The findings of Jon Miller, MSU Hannah Professor of Integrative Studies, and colleagues were presented at a symposium titled “Tomorrow’s Scientists and Engineers” at this year’s meeting of the American Association for the Advancement of Science…

“Failure to build and maintain a competitive scientific work force in the decades ahead,” Miller said, “will inevitably lead to a decline in the American standard of living.”

Miller used data from the Longitudinal Study of American Youth, which kept track of nearly 6,000 students from middle school through college, attempting to determine what led them to or guided them away from STEMM careers.

According to Miller, “The pathway to a STEMM career begins at home (.pdf).” He said this is especially true in families in which children were strongly encouraged to go to college.

“Only four percent of students who experienced low parent encouragement to attend college planned to enter a postsecondary program and major in a STEMM field,” he said. “This compares to 41 percent of students whose parents strongly encouraged college attendance…”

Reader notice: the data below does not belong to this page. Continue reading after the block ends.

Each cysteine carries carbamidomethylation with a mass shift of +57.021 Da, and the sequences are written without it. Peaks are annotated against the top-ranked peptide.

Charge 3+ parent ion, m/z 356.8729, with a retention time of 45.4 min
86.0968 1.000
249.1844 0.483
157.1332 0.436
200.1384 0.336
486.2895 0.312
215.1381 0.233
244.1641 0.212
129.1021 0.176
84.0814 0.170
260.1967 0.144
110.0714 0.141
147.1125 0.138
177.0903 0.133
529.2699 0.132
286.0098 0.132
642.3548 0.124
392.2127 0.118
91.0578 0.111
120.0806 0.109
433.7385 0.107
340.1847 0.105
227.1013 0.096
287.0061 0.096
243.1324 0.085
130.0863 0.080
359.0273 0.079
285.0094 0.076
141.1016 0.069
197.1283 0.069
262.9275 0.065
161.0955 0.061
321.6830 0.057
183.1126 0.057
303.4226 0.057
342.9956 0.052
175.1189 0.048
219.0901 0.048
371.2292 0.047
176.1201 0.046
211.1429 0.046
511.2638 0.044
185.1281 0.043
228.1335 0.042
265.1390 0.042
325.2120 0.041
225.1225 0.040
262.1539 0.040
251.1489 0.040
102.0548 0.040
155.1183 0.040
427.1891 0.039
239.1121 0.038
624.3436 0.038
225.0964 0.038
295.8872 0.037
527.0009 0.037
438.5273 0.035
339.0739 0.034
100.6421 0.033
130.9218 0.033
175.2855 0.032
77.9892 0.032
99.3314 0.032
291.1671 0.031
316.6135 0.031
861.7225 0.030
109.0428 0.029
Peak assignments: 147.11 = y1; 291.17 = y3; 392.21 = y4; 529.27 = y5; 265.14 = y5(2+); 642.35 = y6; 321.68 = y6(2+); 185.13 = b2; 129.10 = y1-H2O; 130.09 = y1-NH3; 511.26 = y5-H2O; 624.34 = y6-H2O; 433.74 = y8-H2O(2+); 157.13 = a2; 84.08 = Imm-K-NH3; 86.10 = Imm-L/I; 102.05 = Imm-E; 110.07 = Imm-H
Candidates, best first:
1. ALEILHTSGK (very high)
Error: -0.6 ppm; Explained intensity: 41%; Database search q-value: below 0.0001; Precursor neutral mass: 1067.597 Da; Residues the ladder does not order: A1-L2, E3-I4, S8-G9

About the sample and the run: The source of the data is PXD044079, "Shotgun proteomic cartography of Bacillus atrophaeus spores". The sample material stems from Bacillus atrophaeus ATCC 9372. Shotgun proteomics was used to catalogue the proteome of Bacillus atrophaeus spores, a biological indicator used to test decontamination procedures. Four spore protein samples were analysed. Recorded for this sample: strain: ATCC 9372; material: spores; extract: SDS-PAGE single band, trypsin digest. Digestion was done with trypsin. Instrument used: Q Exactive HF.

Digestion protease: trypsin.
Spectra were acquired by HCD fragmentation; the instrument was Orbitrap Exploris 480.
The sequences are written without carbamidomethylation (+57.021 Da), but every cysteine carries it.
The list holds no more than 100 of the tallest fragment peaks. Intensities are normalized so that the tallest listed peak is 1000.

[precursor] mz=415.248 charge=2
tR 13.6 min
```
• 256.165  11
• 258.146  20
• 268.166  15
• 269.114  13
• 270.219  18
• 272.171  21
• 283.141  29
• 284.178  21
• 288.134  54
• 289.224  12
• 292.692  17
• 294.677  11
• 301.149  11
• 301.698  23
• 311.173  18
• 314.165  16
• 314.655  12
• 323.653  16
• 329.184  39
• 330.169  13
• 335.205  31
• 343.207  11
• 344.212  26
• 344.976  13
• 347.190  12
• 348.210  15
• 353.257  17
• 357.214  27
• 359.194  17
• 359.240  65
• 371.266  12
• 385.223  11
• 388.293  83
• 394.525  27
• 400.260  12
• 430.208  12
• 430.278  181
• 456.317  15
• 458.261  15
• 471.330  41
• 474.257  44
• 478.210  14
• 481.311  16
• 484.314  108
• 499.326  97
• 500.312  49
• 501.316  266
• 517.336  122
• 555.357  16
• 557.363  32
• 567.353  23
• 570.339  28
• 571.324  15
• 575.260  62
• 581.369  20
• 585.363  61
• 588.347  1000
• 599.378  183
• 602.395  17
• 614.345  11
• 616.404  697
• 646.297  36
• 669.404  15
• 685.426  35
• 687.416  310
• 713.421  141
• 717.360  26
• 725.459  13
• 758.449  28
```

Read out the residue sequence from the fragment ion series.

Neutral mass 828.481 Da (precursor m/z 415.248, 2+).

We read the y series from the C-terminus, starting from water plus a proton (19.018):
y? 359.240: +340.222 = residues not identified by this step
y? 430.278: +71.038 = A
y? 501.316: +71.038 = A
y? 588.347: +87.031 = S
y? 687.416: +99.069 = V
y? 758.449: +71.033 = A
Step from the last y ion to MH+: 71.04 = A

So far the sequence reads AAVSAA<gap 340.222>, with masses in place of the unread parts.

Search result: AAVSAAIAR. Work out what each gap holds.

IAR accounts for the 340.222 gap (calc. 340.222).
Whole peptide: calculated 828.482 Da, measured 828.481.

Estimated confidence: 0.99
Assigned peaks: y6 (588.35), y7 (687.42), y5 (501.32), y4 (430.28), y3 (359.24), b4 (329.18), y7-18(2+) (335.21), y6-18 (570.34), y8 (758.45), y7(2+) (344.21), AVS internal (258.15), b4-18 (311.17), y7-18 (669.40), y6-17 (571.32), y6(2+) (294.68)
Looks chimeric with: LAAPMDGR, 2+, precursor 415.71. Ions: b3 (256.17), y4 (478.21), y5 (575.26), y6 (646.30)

The research also reinforced the role mathematics plays in the pursuit of a STEMM career.

“Mathematics is a primary gateway to a STEMM career,” Miller said, “beginning with algebra track placement in grades seven and eight, and continuing through high school and college calculus courses.”

Makes sense to me. Reflecting on the article, I can still hear my father encouraging me to go to night school to study engineering even I had to start work at 17 as an apprentice machinist to contribute to the family income.

My interest in science had always been as respected within the family as our shared interest in creative and performing arts.

For a kid growing up in the downhill end of a New England factory town, I think I received solid support for STEMM.